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Appalachian miners decry what they call Obama’s ‘war on coal’

Appalachian miners decry what they call Obama’s ‘war on coal’
Many in the coal industry believe the Obama administration is ideologically committed to killing coal.
(Bill Estep / Lexington Herald-Leader)

LOGAN, W.Va. — When President Obama laid out ambitious plans in June for combating climate change, coal miners like Roger Horton heard what they considered the latest fusillade in the administration’s “war on coal.”

Until his retirement two weeks ago, Horton, 59, worked underground for decades in southern West Virginia’s Logan County, then operated a 200-ton earth-moving truck to remove debris from blasted mountaintops.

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A milestone in Obama’s initiative will come this week, when the Environmental Protection Agency is expected to issue rules limiting emissions from new power plants. Next June, the EPA is to propose standards for existing plants.

Miners, industry and coal-state politicians warn that, depending on how the rules are crafted, they could slash utilities’ coal consumption and, with it, jobs and tax revenue in mining states.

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“There are lots of reasons to use coal,” Horton said, sitting in the empty lobby of a conference center built on a flattened mountain. “And if they would just let us have the permits to mine, we wouldn’t have enough people in the area for all the jobs available.”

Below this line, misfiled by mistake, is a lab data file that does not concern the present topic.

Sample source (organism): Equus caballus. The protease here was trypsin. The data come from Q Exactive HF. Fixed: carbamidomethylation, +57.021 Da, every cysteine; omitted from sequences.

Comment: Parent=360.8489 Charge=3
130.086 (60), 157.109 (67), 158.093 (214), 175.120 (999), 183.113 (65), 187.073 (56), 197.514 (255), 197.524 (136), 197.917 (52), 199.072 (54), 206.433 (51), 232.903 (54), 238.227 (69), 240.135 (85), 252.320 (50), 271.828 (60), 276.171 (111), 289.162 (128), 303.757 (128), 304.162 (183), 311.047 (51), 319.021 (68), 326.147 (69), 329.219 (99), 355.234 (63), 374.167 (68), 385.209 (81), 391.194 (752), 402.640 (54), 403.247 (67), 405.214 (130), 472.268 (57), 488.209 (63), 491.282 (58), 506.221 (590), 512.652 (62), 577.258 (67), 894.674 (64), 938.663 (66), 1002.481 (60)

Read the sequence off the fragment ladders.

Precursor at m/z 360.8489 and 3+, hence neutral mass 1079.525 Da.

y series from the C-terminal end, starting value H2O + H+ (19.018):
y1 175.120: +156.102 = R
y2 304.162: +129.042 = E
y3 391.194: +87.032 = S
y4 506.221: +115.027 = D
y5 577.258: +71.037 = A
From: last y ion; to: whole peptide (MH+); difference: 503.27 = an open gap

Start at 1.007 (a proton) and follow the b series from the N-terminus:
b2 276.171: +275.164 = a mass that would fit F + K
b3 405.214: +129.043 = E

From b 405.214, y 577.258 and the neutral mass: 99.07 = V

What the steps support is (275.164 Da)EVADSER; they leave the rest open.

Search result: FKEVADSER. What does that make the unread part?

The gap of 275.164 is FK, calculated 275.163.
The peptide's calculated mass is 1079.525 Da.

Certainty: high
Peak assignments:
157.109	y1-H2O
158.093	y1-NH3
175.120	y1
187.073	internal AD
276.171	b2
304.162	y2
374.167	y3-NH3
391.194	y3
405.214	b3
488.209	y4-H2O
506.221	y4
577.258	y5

The widespread conviction that the Obama administration is waging a war on coal is in part shaped by Appalachia’s decades of economic decline and loss of mining jobs. In struggling Logan County, the population is about half what it was 50 years ago. A flight over the area reveals mountaintops sliced away. Residents say prescription drug abuse is endemic. Young people often move away, leaving West Virginia as the state with the third-highest proportion of residents over age 65.

Daniel Johnson, 32, is among the few younger people to return. After years away as a rock band technician, Johnson and two partners bought Logan’s defunct Nolletti family bakery and opened a cupcake shop. His father was a coal miner, as are many of his friends. People here hold onto the possibility of coal jobs, because there’s little else that pays as well, Johnson and others said.

“Here, it’s either $90,000 a year or a hand-to-mouth existence,” said Johnson, sitting inside his store dressed in a Nine Inch Nails T-shirt touting the rock band’s album “The Downward Spiral.” He nodded toward the street as a Range Rover, then a Volvo, drove by. On the sidewalk, a stick-thin woman Johnson thought was an addict paced in the bright sunshine. “See what I mean?”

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To coal’s allies, the EPA is the tip of the administration’s spear. They point to the agency’s involvement in reviewing permits for mountaintop removal mining, its rules on smokestack mercury emissions, and the impending greenhouse gas standards. Although the rules are usually mandated by law or court rulings, coal’s backers say the boom times could return if the EPA got out of the way.

“Billions of tons could be mined if they let us mine the way we need to,” removing mountaintops, said Art Kirkendoll, a state senator and former Logan County miner. “Once you leave it flat, you have a place where you can diversify the economy with office parks and wind turbines.”

“Coal is the only industry we’ve got, all we’ve ever had,” said Serafino Nolletti, Logan’s mayor.